Yoani Sánchez and Barack Obama in the echo chamber

John William Waterhouse - Echo and Narcissus

Obama’s Best Response to Yoani Sánchez Español

M.H. Lagarde

Translation: Machetera

If anyone is still in doubt about the path of this media freak show that’s come to be known as Yoani Sánchez, the interview that President Barack Obama ended up granting the Cuban mercenary should dispel all suspicions.

It’s pretty surprising that the president of the world’s foremost power, who right now has a war going on two fronts, who faces the opposition of the most reactionary right-wing in the United States due to his proposal to reform the healthcare system, who’s incapable of reducing unemployment generated by the economic crisis, who’s barely said a word about the coup d’etat in Honduras and sows discord between Colombia and Venezuela through new U.S. military bases, should make a hole in his very busy schedule of touring and appearances to answer the questions of a Cuban mercenary blogger.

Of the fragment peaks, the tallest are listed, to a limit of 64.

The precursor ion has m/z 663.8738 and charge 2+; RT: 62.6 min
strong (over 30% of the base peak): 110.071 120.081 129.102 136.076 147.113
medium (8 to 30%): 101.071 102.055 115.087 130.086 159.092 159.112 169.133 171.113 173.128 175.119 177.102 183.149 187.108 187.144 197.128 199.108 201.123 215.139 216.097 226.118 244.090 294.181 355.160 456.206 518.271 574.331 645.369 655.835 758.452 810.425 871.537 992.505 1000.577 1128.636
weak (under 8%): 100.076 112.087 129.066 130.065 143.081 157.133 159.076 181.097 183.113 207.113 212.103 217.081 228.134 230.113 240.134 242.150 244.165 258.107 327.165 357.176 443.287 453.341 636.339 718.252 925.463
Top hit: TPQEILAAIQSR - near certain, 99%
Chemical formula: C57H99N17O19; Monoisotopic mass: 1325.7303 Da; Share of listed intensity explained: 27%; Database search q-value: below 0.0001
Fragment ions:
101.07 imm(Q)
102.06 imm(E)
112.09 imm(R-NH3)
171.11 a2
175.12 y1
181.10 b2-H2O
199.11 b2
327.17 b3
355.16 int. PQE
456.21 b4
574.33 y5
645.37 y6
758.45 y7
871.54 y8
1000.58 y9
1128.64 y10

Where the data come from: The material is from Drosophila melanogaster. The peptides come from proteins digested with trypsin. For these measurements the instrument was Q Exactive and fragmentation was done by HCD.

It would be naïve to ask oneself this time if the President of the United States knows who he’s dealing with.  If Obama knows that the blogger with whom he’s wasting his precious time dedicates herself to manipulating, with subversive intentions, children in Cuban churches.  Or if he knows that the mercenary is an irredeemable liar.

If this is not a new farce by the blogger, the only possible explanation for Obama condescending to this interview is that he received, through the intelligence services of his country, the recommendation that he respond to the blogger’s questionnaire, in order to endorse the “dissident” of the moment in Cuba.